The T cells that a patient needs to fight their cancer are already present in their bodies at the time when they walk in the clinic for treatment. Immunotherapies can make use these T cells to kill tumors, but these treatments often fail; why immunotherapy is only effective in a subset of patients is not clear. In this project, Dr. Joshi is determining why T cell-based therapies are robust in some cancers and not others. By employing state-of-the-art mouse models and sophisticated omics techniques, Dr. Joshi will determine how tumor-immune interactions initially prevent tumor growth and how this breaks down as tumors progress to cancer in different contexts. A better understanding of what makes T cells effective will lead to strategies for augmenting ineffective responses in patients that fail standard of care immunotherapies.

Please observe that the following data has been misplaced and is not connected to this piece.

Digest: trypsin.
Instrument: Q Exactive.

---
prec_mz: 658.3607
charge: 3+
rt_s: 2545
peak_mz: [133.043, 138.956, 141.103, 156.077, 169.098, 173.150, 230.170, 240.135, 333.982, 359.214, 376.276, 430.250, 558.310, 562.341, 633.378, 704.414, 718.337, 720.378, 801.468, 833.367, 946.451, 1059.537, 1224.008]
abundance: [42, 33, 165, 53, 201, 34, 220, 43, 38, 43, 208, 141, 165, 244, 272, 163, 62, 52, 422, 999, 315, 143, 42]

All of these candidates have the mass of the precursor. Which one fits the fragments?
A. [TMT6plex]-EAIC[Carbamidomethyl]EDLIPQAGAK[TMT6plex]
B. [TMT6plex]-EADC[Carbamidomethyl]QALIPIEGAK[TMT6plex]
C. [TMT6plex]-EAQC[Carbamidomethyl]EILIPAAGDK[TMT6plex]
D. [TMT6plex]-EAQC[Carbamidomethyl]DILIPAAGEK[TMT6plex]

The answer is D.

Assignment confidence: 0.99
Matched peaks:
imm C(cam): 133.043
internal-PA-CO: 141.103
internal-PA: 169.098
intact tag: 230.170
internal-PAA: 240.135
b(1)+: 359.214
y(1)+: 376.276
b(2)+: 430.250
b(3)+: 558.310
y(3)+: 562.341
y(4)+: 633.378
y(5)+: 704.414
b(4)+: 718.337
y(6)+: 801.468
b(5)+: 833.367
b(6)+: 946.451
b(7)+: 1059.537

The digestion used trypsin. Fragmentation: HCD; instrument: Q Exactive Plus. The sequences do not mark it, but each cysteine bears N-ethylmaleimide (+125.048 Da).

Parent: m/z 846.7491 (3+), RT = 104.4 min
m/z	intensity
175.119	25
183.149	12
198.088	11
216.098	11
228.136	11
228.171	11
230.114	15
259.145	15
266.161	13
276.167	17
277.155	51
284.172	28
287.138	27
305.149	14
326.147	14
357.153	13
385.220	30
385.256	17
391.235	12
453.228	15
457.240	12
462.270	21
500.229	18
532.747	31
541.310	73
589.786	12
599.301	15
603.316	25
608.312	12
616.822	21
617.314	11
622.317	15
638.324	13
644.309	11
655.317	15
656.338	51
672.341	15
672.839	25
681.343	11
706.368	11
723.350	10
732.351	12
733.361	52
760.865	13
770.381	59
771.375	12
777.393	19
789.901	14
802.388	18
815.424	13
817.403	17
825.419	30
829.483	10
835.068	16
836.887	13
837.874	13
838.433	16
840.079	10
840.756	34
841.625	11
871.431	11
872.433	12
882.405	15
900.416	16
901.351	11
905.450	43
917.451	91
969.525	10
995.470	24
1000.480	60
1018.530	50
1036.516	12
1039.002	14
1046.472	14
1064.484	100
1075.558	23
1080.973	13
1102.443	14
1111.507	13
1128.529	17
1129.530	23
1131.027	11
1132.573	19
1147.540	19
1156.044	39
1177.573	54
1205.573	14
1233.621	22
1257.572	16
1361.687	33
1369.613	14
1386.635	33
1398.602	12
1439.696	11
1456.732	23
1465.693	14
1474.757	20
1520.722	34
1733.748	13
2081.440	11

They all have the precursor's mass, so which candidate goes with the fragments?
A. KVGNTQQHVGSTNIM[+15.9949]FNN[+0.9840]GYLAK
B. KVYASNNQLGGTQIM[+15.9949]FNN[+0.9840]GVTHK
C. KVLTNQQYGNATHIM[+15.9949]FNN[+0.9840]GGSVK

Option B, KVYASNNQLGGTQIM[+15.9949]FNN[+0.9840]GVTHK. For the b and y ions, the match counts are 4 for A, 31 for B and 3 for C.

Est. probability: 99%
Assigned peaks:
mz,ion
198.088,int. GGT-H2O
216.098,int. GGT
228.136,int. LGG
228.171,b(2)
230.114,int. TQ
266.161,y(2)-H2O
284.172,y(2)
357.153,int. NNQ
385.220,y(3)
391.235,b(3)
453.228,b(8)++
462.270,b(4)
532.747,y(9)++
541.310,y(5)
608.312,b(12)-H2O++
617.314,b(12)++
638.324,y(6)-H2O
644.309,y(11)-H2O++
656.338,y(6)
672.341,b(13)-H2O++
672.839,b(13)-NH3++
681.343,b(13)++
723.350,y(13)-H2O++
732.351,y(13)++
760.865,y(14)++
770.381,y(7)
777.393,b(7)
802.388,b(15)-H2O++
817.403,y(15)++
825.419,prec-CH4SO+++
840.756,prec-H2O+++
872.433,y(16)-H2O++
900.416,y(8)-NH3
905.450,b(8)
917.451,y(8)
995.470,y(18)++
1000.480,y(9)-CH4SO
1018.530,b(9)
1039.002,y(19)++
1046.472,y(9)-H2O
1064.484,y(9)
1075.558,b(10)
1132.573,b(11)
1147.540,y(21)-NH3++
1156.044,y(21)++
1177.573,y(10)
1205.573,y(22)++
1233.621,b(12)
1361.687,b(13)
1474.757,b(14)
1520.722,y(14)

Dr. Joshi became interested in the immune system as an undergraduate at Michigan. After obtaining a master’s degree from Johns Hopkins School of Public Health, he received a PhD in Immunology from Yale University by studying how T cells make immunologic memory. This was followed by postdoctoral training studying cancer biology and cancer immunology at MIT. Dr. Joshi is now an Assistant Professor of Immunobiology at Yale University. In his laboratory, he develops cutting-edge animal models of cancer to study the intersection between cancer biology and T-cell biology.